Cecilia Bartoli, Bridgewater Hall, Manchester

Bartoli slays a monstrous myth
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The Independent Culture

If anyone could rehabilitate Antonio Salieri, that most maligned and most misunderstood of Mozart's contemporaries, Cecilia Bartoli is the singer most likely succeed. There is no one better equipped to banish the miserable image of F Murray Abraham, who played the composer in Forman' s film of Shaffer's Amadeus.

She and her collaborator, Claudio Osele, have dug out dusty manuscripts from the Vienna Library, poured over faded margin notes, examined all aspects of Salieri' s long life and many cultural influences, and produced a programme of his overtures and arias that is as scrupulously researched as it is immaculately performed. The starting point, as has become Bartoli' s practice, was a CD exploring the range of Salieri's melodic style and his musical characterisation over a long career. Following the disc, comes the concert version, a selection of arias interspersed with four opera overtures played by her partners in the recording and concert project, the Orchestra of the Age of Enlightenment. Appropriately, the instrumentalists opened the programme in the Bridgewater Hall' s new International Concert Series with the sparkling overture to Prima la musica, poi le parole. And after the music, came the words, in eight numbers - a mixture of recitatives and arias of various shapes, sizes and moods.

Some, like "Or ei con Ernestina", were composed for Nancy Storace (the original Susanna in Mozart' s Marriage of Figaro) and, in fact, the plight in which La Contessa finds herself in Salieri' s La scuola de' gelosi is not dissimilar to that of the Countess in Figaro. In Bartoli's exquisitely focused turn of phrase, her dynamic contrasts and thrilling mezza voce, it is impossible not to hear the same kind of passion and expression of vulnerability as Mozart captured even more movingly some years later.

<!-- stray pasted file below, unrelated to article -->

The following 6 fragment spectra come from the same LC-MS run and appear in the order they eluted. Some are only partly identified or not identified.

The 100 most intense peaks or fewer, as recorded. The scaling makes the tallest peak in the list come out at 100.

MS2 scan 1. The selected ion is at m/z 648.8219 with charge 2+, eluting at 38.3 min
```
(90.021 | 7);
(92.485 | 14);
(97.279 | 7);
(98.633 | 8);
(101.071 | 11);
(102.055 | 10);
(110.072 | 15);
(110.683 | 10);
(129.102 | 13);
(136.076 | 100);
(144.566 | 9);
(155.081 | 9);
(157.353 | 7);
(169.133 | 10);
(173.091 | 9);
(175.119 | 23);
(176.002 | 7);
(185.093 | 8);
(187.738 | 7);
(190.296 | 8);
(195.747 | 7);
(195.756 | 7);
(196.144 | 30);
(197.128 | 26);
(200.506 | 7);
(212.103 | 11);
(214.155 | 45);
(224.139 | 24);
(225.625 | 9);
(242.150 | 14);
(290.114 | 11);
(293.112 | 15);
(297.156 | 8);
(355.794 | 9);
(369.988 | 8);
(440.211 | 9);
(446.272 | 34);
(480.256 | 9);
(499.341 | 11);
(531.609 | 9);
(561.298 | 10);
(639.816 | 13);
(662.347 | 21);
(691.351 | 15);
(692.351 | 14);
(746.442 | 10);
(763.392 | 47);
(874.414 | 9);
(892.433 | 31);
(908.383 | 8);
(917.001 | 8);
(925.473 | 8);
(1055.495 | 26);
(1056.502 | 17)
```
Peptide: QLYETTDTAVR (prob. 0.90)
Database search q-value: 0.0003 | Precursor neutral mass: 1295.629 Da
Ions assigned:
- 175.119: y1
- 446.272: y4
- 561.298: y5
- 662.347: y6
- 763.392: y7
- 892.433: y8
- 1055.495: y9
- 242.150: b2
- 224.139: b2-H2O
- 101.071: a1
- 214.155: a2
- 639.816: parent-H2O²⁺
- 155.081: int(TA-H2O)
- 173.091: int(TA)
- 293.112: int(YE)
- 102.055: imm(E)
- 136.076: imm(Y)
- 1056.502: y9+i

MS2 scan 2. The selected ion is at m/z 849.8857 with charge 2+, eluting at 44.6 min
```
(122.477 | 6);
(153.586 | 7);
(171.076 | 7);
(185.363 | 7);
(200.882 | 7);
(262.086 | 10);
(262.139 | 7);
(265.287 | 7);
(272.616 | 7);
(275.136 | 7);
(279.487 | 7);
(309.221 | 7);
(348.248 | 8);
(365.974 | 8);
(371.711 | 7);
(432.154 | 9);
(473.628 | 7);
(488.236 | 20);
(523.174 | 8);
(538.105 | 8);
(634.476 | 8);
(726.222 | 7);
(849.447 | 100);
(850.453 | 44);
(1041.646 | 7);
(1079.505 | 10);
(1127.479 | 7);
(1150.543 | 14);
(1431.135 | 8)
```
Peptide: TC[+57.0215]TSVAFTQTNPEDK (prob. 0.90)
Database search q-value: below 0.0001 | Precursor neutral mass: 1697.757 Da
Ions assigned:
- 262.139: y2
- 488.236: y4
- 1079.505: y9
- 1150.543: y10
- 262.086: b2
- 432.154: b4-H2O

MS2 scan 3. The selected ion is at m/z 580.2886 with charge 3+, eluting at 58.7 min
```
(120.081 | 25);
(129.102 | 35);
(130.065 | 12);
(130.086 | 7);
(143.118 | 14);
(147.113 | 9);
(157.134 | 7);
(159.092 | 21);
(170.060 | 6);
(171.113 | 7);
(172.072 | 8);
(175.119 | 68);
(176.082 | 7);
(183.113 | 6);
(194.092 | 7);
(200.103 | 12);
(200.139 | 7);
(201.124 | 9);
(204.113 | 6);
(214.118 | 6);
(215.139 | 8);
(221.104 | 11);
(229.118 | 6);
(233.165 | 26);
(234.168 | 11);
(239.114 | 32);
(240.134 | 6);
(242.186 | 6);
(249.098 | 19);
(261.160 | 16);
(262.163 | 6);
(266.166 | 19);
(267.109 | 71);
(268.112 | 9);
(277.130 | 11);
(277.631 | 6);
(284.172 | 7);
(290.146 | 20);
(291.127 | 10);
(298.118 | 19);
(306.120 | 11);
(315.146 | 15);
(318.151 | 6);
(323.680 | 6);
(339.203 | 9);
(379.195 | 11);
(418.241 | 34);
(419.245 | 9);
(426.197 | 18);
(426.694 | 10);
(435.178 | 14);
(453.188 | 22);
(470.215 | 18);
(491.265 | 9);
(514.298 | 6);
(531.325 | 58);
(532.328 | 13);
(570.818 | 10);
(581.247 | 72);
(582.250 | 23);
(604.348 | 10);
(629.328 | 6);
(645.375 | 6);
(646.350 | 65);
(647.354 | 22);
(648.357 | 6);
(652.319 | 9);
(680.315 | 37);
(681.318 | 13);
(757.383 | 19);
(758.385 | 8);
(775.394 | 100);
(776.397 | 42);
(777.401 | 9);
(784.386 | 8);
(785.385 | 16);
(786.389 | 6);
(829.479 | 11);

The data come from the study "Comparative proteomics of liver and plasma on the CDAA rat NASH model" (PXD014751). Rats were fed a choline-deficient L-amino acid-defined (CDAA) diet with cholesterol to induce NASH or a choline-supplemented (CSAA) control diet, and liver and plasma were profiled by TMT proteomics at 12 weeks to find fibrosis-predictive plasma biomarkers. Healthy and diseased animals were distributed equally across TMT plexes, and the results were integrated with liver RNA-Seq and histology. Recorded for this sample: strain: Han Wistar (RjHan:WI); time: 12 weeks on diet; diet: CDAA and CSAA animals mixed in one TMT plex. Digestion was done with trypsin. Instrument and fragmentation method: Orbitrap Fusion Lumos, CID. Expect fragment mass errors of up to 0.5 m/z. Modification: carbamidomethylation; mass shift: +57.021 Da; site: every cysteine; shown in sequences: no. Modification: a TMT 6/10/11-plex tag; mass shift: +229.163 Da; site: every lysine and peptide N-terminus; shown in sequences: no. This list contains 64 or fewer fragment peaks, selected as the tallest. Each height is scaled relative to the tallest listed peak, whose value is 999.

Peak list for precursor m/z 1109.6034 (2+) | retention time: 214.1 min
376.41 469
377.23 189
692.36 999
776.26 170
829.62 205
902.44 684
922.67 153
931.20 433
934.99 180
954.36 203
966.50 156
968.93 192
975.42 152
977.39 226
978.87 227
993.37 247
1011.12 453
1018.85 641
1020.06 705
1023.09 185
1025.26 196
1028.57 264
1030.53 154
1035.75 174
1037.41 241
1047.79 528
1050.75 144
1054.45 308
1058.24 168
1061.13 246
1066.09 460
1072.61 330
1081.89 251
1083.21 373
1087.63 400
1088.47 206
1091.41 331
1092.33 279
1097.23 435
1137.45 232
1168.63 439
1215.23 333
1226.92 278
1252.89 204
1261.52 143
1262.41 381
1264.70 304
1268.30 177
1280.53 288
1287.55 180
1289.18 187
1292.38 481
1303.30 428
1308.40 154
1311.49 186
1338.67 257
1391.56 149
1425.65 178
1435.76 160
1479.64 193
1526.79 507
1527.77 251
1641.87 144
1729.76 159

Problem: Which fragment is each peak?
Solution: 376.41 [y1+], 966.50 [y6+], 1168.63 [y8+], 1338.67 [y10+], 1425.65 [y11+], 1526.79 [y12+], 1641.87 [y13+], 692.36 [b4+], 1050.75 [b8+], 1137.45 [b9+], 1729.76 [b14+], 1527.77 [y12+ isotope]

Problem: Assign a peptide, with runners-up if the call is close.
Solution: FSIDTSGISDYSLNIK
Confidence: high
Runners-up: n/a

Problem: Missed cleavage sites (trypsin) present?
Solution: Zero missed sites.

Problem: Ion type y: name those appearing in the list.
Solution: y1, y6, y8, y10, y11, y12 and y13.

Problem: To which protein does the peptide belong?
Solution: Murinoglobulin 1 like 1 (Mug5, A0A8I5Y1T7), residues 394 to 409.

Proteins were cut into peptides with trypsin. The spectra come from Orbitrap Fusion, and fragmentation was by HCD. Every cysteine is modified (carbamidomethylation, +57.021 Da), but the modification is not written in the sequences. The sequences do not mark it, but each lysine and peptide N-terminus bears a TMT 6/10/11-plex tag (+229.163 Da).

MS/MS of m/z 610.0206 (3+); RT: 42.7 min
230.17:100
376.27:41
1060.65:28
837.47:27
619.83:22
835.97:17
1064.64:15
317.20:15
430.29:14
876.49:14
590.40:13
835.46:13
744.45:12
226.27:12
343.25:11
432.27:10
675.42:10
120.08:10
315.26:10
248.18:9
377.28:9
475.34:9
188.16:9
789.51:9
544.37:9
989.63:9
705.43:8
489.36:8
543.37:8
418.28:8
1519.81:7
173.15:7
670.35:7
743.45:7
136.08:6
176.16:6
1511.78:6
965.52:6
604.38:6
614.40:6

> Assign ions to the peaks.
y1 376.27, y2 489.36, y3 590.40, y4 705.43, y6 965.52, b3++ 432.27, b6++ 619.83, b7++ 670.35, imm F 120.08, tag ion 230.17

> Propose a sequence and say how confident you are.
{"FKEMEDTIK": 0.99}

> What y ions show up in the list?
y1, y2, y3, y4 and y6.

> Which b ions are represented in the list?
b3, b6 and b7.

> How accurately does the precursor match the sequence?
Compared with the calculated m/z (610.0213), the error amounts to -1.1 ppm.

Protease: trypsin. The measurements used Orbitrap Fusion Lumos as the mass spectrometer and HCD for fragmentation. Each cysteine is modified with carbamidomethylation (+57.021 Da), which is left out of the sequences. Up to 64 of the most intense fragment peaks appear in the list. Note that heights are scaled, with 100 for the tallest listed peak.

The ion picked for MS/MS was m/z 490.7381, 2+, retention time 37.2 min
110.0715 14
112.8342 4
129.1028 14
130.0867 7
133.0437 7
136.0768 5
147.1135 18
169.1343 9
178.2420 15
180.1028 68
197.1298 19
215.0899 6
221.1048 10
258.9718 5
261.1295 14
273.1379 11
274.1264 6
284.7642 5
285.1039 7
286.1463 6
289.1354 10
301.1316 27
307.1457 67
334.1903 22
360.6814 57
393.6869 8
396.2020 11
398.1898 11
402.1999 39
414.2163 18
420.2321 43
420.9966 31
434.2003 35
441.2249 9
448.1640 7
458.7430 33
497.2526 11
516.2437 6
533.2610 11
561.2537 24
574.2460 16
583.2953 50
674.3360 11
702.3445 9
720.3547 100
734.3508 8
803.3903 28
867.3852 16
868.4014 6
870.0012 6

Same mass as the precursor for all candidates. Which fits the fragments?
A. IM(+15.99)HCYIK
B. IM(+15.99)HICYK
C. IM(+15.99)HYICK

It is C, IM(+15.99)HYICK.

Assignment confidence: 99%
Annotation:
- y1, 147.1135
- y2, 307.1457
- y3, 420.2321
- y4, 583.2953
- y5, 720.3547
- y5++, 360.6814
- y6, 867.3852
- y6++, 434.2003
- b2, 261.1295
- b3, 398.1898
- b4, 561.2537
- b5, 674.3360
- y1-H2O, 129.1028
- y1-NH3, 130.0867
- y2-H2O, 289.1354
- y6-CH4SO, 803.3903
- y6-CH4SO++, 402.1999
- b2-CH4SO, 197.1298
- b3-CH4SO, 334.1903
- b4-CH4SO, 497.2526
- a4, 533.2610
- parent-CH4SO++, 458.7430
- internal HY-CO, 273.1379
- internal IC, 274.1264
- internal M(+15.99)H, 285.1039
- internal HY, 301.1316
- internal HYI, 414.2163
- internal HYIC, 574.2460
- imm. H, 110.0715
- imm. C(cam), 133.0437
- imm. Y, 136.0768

Salieri clearly had the same knowledge of the female psyche as he did of the voice. Bartoli' s own astonishingly agile instrument might have been created especially for this type of virtuoso repertoire. In "Vi sono sposa e amante", a real showpiece, her vocal runs were in serious danger of overtaking the nimble fingers of her duetting partners, oboe and flute. It was as if she were the trio' s missing clarinet, on legs. In a longer chunk from his early Armida Bartoli' s expressive intensity, her innate sense of phrasing and her ability to place each note dead in tune held the audience spellbound.

For their part, the OAE musicians accompanied with enormous sensitivity - especially since Bartoli's is not the biggest voice around - alert in their dynamics, spruce in their rhythms and wholly responsive to Alison Bury's direction from the violin. They also seemed to enjoy the fun of painting the instrumental colours demanded by the ambitious bride, in a spirited aria from La Cifra, who dismisses the local yokels' bagpipes, fifes, pipes, drums and zithers on her wedding day in favour of the classier harps, oboes, clarinets, trumpets and horns that they "play in town". It would be better, though, if all the orchestral musicians could stay on stage for the whole of each half - it's not so tiresome listening to one of the world's greatest voices, after all. Bartoli's Vivaldi CD sold over half a million copies and her Gluck CD also proved surprisingly successful; unlikely though it might seem, Salieri - revealed here as a brilliantly accomplished composer rather than the murderous monster of Shaffer's myth - can surely expect to be another popular stocking-filler.

Further performance at the Barbican, London EC2 (0845 120 7550) on 22 December. The Salieri Album is on Decca (475 100-2DH)